Three female activists will share the Nobel Peace Prize for 2011. They are the first women to win the prize since 2004.
Liberian President Ellen Johnson Sirleaf, Africa’s first female president; Liberian peace activist Leymah Gbowee; and prominent Yemeni human-rights activist Tawakul Karman received the $1.5 million prize. The award acknowledged the women’s “nonviolent role in promoting peace, democracy, and gender equality,” The New York Times reports.
“We cannot achieve democracy and lasting peace in the world unless women obtain the same opportunities as men to influence developments at all levels of society,” said the citation read to reporters by Thorbjorn Jagland, head of the Oslo-based Nobel committee, who described the prize in a subsequent interview as “a very important signal to women all over the world,” The Timesreported.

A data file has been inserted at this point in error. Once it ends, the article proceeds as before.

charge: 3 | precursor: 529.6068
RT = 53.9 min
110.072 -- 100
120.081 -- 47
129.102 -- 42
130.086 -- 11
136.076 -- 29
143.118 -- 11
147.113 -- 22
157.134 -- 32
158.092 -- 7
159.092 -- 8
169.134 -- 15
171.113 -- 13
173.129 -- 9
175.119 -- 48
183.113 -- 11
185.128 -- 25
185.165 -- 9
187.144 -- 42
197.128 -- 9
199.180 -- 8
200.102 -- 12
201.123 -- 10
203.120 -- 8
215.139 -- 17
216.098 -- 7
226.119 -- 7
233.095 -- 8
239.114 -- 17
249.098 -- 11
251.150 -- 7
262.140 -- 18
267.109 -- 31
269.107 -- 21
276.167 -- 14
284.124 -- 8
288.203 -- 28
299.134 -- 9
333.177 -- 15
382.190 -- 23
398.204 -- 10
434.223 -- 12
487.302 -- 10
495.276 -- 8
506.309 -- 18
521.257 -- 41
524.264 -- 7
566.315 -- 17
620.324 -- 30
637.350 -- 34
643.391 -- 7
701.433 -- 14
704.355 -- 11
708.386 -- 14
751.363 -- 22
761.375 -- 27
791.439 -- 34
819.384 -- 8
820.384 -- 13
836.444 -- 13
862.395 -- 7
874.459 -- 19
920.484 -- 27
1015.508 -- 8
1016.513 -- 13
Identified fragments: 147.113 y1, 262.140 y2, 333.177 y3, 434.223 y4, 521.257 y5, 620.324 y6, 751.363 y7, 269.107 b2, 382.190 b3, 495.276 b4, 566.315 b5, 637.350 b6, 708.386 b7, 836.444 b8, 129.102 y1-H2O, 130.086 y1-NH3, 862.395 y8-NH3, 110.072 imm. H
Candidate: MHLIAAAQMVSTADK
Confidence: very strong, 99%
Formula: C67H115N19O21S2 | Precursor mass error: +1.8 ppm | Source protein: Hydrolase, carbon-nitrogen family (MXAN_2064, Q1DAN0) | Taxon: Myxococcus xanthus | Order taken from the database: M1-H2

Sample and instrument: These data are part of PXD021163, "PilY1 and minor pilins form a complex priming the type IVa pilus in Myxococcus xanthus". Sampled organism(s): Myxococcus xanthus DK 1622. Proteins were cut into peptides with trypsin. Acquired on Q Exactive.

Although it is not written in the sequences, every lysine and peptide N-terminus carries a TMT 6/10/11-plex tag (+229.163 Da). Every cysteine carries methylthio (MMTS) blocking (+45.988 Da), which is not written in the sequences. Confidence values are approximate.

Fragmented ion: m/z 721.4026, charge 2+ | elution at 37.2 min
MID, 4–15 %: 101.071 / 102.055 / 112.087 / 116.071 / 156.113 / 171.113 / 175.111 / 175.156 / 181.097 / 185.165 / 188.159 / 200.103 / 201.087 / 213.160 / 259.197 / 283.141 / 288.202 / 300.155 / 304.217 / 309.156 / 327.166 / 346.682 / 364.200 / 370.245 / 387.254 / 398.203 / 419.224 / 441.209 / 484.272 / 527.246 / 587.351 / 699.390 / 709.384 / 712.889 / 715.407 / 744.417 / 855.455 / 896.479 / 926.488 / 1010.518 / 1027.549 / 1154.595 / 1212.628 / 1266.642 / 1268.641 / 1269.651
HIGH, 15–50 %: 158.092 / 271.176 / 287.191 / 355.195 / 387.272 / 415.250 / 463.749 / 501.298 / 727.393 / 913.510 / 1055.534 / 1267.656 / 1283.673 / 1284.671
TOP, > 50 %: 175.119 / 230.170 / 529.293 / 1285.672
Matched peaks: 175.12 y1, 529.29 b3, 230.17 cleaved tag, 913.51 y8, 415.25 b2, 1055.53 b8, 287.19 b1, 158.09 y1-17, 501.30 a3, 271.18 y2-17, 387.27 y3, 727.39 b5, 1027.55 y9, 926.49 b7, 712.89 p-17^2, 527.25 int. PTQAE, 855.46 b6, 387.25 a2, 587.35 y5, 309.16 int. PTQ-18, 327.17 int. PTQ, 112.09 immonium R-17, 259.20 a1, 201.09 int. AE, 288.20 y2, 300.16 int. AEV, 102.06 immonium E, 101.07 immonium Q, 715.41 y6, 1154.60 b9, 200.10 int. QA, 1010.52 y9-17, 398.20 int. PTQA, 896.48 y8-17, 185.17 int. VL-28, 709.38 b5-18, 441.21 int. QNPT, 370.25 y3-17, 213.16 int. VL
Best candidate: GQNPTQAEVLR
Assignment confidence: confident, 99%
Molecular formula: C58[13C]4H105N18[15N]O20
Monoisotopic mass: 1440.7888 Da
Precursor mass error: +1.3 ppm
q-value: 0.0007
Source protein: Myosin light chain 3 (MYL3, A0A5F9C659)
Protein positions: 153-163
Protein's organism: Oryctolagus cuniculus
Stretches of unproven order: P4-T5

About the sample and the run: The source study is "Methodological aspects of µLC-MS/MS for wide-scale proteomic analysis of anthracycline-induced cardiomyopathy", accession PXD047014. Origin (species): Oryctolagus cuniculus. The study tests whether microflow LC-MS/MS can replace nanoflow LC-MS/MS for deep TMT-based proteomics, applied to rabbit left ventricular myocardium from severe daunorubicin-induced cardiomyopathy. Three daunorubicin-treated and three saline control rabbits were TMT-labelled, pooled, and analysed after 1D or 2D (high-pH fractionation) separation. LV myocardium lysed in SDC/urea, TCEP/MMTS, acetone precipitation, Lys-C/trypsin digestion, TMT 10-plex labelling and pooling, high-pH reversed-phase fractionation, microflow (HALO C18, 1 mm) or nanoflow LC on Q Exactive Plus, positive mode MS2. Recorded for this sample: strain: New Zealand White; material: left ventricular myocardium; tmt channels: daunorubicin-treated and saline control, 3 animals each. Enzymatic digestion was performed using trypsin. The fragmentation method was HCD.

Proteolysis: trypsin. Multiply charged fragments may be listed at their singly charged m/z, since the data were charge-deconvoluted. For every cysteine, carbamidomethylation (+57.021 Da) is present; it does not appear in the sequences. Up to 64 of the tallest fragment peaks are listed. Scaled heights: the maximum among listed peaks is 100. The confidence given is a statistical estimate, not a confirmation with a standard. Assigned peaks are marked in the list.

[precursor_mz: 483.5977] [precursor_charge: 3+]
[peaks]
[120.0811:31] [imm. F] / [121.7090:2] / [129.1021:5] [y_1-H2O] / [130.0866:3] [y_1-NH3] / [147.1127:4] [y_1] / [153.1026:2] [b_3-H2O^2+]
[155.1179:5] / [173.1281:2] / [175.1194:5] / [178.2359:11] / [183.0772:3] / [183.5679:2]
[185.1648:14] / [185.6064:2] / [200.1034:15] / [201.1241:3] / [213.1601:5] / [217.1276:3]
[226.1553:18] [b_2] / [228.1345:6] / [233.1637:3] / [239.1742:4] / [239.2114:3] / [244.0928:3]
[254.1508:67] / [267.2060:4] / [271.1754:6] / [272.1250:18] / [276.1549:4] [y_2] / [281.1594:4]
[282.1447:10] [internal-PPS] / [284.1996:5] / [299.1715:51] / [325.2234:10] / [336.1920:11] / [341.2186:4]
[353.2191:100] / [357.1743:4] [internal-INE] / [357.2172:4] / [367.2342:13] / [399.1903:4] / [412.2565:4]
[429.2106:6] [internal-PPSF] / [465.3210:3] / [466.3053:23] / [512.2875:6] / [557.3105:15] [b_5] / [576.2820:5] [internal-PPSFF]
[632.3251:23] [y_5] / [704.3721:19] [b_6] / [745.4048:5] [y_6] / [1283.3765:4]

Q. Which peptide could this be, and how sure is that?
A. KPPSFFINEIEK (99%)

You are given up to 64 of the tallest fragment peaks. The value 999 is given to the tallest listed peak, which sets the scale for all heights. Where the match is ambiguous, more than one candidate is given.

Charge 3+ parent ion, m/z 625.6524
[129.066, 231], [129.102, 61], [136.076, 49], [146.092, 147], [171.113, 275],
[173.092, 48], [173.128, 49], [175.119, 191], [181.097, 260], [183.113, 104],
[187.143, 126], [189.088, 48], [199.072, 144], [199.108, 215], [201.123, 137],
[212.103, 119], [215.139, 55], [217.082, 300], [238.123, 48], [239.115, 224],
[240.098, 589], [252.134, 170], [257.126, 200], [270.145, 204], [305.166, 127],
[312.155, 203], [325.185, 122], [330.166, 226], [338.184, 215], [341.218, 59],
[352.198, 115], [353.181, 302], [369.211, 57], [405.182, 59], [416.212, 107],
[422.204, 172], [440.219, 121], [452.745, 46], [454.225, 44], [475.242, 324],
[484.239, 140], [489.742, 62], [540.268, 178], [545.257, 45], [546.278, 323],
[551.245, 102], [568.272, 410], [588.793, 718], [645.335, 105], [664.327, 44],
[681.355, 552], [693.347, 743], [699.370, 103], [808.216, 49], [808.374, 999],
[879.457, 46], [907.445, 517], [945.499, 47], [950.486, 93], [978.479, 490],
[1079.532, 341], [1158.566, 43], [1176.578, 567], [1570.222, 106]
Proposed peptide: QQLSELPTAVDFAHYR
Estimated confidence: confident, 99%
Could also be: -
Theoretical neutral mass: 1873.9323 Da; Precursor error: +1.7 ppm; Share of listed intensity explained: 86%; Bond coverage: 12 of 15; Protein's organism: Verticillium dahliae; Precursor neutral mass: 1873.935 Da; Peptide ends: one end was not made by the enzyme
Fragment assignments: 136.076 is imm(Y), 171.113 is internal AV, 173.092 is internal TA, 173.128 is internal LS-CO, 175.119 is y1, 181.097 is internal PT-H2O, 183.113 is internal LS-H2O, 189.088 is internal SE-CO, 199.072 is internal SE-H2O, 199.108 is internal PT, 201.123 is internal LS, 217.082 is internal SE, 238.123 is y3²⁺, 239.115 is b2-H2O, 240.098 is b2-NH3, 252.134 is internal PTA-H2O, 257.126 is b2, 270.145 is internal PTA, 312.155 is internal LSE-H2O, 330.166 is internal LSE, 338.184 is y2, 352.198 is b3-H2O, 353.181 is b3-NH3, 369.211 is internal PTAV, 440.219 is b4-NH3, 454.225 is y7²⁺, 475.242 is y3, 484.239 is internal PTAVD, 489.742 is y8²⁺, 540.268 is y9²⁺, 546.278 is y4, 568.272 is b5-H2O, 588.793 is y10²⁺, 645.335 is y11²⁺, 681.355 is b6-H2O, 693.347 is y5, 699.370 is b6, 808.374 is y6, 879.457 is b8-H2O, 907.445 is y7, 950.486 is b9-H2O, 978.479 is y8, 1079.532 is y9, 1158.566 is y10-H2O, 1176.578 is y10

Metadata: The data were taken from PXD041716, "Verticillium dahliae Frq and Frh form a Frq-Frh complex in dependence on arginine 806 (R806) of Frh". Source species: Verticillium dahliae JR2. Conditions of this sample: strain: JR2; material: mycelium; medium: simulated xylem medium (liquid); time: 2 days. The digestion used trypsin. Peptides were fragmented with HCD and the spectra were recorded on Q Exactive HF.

Over 250 people were nominated for the prize and there was much speculation that a blogger or other figure in this spring’s activism in the Middle East would be awarded. The 2011 Nobel Prize, however, recognized individuals “who were there long before the world’s media was there reporting,” according to Jagland.
The last women to be awarded the prize was Kenya’s Wangari Maathai in 2004 for her "contribution to sustainable development, democracy and peace," according to the Nobel Committee's website.